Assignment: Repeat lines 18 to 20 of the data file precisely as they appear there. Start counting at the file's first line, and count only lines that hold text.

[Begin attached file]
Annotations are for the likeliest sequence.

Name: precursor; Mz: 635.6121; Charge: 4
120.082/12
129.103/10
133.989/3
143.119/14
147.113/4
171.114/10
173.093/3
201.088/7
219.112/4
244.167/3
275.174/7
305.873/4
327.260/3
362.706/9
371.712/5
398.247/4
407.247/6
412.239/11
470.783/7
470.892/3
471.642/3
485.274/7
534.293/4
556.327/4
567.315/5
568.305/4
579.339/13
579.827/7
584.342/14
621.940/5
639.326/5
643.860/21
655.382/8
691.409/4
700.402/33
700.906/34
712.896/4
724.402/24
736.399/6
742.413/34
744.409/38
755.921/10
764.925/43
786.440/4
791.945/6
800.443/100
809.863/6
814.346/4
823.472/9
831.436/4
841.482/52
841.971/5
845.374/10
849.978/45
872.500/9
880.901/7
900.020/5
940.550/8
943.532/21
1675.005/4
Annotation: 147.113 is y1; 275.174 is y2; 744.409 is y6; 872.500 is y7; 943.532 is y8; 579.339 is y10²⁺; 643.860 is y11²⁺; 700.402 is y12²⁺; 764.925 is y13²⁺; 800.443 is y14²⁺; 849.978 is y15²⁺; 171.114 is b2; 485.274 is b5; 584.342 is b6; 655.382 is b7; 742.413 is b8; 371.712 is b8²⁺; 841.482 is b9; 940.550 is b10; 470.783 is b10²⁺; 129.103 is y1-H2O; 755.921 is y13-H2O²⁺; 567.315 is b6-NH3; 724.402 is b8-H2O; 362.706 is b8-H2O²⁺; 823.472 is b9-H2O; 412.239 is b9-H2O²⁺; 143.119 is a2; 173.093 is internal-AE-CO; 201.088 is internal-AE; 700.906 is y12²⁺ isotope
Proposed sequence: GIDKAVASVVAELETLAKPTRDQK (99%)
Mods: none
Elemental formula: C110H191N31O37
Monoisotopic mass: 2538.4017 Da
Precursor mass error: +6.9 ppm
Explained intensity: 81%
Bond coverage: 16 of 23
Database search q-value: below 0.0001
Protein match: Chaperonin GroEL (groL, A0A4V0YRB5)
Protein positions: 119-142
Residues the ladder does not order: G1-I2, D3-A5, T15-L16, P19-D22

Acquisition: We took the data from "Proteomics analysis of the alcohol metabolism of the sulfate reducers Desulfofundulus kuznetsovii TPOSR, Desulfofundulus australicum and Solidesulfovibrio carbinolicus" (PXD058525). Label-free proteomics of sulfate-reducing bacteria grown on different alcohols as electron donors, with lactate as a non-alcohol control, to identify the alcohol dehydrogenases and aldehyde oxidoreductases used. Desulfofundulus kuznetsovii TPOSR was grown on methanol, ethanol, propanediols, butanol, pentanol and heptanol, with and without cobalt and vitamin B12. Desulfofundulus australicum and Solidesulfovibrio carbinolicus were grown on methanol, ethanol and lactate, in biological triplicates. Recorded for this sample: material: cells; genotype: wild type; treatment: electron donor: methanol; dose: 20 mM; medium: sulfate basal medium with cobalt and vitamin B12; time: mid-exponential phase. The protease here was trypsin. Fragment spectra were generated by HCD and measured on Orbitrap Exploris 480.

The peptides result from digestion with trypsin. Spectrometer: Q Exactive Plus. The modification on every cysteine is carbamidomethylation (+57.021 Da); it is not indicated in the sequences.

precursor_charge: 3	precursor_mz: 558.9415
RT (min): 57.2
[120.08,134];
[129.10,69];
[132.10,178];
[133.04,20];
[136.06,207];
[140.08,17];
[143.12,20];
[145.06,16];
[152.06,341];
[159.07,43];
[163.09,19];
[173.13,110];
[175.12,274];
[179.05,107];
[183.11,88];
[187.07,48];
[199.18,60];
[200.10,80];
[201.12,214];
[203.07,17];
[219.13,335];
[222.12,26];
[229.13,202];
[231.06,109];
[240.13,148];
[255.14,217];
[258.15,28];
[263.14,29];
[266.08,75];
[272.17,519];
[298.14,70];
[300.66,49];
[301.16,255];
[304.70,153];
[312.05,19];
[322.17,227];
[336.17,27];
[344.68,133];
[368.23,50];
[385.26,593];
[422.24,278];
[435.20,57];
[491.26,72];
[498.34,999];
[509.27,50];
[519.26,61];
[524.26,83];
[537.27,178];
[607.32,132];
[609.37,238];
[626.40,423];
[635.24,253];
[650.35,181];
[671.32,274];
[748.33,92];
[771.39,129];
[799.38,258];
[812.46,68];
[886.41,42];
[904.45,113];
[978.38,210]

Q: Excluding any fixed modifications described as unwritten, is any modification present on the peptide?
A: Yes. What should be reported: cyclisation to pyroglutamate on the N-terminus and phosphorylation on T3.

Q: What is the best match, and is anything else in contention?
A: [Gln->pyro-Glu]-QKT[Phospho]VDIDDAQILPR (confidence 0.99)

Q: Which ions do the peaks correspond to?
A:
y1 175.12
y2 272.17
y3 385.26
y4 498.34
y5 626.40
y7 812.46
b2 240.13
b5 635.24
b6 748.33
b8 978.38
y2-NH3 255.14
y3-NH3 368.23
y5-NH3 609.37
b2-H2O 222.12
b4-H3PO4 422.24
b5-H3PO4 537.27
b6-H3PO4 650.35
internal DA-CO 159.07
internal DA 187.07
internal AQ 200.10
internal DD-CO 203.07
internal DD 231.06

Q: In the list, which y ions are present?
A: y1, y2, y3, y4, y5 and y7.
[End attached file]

398.247/4
407.247/6
412.239/11